The URL for the site is just about impossible to misremember. You have your choice of www.alexanderfarrelly.com, alexanderfarrelly.net, or alexanderfarrelly.org.
"We wanted to make sure no one else would have access to those sites, so we reserved them all," Joan Farrelly explains.
Those wishing to contribute newspaper articles, photographs, other mementoes or personal writings to be considered for inclusion on the Web site are invited to submit them. They may be e-mailed to Joan Harrigan Farrelly or sent by postal mail to Omni at 1608 Spring Hill Rd., Ste. 438, Vienna VA 22182.
Farrelly Milestone Fund
The Alexander A. Farrelly Milestone Fund, established in 1993 with the Community Foundation of the Virgin Islands on the occasion of the governor's 70th birthday, provides assistance for disadvantaged children and families in the territory.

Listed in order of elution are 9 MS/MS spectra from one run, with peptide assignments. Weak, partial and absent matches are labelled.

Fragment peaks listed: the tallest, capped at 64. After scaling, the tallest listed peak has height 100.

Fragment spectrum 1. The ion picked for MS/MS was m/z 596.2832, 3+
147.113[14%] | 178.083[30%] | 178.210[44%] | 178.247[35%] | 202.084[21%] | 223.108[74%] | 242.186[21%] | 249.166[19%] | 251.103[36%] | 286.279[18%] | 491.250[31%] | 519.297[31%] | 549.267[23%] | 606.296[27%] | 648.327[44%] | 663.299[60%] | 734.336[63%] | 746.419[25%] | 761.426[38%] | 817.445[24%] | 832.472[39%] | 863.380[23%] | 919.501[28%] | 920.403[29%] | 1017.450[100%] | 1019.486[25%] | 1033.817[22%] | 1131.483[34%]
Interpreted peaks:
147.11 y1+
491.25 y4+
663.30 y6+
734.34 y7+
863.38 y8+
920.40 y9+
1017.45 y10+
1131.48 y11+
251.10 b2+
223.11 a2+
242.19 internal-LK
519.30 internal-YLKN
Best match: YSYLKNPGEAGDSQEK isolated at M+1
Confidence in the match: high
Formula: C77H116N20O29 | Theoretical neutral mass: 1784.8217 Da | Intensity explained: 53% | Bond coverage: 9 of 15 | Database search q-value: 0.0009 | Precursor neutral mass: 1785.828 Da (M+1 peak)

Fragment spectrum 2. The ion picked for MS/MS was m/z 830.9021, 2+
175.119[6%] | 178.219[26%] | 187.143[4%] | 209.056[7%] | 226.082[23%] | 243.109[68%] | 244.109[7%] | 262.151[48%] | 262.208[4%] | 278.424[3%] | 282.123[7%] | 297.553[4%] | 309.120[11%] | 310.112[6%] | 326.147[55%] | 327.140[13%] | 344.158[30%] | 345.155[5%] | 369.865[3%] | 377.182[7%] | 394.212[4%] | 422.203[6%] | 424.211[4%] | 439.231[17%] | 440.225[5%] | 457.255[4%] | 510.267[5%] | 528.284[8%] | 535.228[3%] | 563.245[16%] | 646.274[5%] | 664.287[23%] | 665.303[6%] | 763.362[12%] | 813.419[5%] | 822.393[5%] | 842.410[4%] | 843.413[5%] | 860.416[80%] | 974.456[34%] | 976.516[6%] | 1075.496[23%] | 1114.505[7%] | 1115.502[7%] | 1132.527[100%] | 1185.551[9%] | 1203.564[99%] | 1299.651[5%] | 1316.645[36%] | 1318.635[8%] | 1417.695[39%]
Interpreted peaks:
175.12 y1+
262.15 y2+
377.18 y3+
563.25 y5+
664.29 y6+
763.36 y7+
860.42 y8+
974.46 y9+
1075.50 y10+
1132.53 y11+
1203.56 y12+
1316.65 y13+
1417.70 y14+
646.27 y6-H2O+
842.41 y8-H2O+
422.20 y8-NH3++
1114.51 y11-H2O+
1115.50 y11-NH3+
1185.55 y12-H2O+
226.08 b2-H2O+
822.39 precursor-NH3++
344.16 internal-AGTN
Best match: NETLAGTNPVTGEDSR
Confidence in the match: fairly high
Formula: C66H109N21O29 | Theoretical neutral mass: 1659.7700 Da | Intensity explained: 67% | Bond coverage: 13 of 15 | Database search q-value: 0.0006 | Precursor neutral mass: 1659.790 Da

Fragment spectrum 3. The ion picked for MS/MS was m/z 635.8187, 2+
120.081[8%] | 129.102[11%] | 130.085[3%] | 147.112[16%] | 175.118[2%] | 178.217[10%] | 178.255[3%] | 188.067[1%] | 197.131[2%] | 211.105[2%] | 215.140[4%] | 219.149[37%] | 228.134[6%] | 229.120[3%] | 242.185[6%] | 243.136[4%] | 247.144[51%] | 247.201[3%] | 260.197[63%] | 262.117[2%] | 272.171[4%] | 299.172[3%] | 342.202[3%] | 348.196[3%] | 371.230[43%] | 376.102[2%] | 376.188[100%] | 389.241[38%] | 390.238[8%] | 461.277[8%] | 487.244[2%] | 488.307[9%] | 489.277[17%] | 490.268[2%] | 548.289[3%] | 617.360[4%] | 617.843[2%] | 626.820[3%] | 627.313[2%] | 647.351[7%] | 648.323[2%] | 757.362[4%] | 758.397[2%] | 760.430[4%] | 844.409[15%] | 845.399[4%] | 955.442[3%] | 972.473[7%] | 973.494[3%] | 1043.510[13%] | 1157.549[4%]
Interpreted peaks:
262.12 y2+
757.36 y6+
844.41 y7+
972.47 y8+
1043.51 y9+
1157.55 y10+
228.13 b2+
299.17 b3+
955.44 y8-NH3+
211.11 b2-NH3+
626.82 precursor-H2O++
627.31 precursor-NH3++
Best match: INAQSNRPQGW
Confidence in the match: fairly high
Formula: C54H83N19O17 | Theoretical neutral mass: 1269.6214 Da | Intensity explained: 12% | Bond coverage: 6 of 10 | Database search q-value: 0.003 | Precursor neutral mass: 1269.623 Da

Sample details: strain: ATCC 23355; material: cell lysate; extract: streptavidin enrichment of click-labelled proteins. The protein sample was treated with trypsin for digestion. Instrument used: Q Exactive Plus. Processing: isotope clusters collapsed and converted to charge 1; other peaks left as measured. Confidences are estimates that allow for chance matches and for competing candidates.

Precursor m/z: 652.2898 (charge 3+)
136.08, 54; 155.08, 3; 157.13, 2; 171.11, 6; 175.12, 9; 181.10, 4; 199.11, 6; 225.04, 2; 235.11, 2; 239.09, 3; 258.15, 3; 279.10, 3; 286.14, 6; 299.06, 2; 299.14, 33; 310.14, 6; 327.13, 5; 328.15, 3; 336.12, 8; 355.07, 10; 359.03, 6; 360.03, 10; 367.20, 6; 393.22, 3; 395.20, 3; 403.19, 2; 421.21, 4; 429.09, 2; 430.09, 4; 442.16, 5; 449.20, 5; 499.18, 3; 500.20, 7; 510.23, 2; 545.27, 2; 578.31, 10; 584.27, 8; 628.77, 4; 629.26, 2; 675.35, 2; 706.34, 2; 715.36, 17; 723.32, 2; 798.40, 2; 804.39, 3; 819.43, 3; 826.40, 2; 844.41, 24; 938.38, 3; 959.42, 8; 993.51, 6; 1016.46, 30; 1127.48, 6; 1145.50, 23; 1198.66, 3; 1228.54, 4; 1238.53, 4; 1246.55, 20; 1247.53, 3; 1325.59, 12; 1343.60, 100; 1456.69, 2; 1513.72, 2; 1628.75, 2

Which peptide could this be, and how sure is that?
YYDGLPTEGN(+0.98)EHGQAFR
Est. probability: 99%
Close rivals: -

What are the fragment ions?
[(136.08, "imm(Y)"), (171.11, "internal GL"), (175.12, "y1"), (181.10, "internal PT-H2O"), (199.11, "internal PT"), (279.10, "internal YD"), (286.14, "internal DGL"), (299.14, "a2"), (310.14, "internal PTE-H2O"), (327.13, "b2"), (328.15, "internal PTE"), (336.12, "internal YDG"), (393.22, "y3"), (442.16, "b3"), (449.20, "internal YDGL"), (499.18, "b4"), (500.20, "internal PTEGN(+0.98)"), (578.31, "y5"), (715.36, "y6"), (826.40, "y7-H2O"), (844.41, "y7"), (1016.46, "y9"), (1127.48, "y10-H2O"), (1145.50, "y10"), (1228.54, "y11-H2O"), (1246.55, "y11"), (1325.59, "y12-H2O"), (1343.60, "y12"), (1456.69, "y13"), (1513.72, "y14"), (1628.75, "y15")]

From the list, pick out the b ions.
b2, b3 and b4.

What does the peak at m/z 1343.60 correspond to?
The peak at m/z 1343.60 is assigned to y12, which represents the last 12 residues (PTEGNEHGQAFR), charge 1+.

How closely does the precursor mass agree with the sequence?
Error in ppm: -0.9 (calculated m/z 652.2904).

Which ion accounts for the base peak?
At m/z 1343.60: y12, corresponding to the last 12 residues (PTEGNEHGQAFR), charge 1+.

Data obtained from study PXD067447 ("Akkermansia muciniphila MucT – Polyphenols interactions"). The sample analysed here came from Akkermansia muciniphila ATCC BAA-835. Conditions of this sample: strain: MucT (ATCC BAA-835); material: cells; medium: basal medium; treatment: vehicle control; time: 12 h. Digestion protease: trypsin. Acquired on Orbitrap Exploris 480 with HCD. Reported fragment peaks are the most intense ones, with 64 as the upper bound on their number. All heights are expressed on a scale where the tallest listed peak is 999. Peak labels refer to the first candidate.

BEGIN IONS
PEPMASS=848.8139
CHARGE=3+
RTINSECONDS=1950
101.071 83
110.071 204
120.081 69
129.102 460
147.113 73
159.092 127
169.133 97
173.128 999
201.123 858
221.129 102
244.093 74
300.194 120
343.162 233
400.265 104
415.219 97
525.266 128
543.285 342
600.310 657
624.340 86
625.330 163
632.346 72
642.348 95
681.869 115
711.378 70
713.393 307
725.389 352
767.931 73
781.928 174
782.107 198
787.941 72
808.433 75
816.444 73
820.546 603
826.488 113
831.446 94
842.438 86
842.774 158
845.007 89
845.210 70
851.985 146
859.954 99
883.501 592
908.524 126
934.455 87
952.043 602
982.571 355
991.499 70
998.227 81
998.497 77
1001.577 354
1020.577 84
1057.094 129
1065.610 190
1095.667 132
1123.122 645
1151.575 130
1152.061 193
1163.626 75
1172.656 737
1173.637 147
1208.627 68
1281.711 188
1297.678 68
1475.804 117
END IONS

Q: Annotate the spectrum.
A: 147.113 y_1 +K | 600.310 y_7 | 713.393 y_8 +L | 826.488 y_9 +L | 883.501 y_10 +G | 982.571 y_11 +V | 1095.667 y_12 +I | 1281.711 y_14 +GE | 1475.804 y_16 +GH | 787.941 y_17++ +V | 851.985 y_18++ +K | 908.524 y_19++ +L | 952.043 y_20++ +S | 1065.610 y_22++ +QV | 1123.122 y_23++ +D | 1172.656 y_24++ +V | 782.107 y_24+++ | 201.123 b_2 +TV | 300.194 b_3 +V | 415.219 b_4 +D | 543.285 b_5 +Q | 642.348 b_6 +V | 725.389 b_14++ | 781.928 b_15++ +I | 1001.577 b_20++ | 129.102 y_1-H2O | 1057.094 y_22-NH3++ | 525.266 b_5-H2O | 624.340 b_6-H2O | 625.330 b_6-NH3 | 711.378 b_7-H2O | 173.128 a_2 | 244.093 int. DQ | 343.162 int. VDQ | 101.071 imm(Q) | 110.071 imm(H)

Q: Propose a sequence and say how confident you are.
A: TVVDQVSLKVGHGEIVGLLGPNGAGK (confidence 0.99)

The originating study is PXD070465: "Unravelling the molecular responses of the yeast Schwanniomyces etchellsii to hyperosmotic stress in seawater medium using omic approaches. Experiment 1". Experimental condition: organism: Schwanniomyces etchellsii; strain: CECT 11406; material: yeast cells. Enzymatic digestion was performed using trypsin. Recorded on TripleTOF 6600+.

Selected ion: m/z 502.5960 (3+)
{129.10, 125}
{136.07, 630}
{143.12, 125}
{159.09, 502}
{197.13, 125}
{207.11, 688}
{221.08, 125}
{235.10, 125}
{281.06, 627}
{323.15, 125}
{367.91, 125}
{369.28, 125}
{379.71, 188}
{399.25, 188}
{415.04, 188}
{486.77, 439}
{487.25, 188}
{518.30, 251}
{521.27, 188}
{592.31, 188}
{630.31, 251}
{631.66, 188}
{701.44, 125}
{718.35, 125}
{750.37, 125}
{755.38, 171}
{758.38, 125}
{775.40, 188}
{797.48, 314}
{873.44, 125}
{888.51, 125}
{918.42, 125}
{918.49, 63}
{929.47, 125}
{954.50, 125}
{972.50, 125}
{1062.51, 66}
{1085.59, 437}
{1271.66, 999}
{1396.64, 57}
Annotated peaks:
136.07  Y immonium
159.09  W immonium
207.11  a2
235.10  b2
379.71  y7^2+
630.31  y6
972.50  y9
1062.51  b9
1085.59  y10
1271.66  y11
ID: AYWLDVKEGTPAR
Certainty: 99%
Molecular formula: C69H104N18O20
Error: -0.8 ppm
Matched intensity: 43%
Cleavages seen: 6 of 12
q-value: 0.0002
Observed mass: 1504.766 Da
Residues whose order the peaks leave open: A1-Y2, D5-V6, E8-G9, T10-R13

"It is to assist youth and families -- in particular young children and babies, trying to ensure that mothers and fathers know how important it is for them to talk with, bond with and teach their children at a very early age," Joan Farrelly says. Recalling a comment by 19th century American abolitionist leader Frederick Douglass, she paraphrased that it is "easier to work with children than to repair broken men."
The Milestone Fund makes grants available for a variety of projects through CFVI. "It's unrestricted," she says. "So if there is a need in one area, it will go to that area. People apply for funding, and the decision is made by the foundation board."